The New Madrid earthquake fault zone affects parts of eight states: Alabama, Arkansas, Illinois, Indiana, Kentucky, Mississippi, Missouri and Tennessee.
Researchers in 2003 estimated the New Madrid area faces a 7 to 10 percent chance of a devastating 7.5-8.0 magnitude earthquake over the next 50 years, and a 25 to 40 percent chance of a 6.0 magnitude quake.
Another report on the New Madrid Fault reports:
A 5.2-magnitude earthquake that struck a northern portion of the New Madrid Seismic Zone today put cracks in a purported theory that the fault zone is cold and dying, according to the Institute for Business & Home Safety (IBHS).
While the earthquake, centered five miles northeast of Bellmont, Ill., did not result in major structural damage, it is a reminder of the risks facing residents in the New Madrid area, said Dr. Timothy Reinhold, IBHS director of engineering and vice president. Additional earthquake activity is common after a tremor, so residents should be on-guard against the possibility.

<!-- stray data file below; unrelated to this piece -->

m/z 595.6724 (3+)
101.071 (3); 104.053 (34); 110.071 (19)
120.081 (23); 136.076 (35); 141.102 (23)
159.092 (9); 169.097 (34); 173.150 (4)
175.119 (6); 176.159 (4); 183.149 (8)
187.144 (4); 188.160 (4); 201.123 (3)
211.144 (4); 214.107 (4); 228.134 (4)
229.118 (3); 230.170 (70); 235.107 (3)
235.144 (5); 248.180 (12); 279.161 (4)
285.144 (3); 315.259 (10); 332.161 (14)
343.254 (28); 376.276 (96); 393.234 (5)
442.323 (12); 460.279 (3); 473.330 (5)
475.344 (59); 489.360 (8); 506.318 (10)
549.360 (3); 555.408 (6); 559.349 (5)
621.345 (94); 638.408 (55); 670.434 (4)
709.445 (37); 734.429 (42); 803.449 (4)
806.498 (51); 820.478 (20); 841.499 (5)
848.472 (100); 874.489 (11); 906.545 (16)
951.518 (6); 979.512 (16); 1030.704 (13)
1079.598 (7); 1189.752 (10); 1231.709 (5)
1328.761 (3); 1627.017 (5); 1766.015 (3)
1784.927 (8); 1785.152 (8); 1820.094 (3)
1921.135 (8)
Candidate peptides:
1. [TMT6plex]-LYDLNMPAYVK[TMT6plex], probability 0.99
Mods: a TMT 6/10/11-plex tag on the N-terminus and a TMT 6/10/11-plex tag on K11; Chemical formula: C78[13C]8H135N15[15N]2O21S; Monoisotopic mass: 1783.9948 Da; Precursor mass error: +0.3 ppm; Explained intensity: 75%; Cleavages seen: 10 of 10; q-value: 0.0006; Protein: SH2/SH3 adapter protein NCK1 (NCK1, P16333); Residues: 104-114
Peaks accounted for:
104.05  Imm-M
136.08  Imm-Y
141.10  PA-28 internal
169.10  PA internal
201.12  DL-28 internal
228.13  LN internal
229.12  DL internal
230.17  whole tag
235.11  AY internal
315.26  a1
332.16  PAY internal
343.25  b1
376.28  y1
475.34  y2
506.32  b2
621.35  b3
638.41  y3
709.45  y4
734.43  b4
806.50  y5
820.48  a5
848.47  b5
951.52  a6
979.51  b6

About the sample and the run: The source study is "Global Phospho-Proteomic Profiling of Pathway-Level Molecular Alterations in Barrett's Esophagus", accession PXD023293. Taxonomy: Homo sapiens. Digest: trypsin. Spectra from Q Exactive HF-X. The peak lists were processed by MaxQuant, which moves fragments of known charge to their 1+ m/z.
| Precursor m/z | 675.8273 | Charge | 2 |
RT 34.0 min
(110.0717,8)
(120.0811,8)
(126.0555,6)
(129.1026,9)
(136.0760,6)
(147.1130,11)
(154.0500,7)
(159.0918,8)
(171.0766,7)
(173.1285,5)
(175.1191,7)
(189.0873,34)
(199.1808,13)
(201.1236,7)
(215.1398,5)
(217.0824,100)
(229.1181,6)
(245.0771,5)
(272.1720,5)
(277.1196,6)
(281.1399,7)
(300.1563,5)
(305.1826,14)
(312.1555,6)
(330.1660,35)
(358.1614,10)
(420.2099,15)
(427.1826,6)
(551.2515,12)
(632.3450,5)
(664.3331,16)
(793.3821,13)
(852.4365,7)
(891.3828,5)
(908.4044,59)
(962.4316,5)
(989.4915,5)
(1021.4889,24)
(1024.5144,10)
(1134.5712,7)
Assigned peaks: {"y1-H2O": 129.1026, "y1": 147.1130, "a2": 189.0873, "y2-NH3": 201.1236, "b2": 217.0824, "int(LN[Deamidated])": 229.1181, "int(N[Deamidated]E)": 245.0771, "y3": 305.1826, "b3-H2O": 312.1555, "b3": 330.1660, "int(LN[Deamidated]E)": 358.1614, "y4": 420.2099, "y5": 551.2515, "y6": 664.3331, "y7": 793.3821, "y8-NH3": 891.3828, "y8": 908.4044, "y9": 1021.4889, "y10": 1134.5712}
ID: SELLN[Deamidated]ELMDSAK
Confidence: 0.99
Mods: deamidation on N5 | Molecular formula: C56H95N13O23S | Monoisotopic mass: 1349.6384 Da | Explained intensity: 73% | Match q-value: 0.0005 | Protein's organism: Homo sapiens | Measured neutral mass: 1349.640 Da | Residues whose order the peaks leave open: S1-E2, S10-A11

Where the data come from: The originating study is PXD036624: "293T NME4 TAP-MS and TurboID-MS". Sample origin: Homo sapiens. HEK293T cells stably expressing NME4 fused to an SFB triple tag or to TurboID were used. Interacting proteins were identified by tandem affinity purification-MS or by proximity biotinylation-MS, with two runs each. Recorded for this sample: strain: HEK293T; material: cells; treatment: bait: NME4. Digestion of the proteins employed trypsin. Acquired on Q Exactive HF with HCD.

This should serve as a wake-up call that the chance for significant earthquake activity in this area is very real, Reinhold said. The fault is not dormant or dying, as some scientists would like us to believe.
A group of scientists recently has been touting a theory that gauges the risks posed by the New Madrid fault as minimal. The same theory has been cited in arguments to try to water down building codes designed to protect homes and businesses against earthquake damage.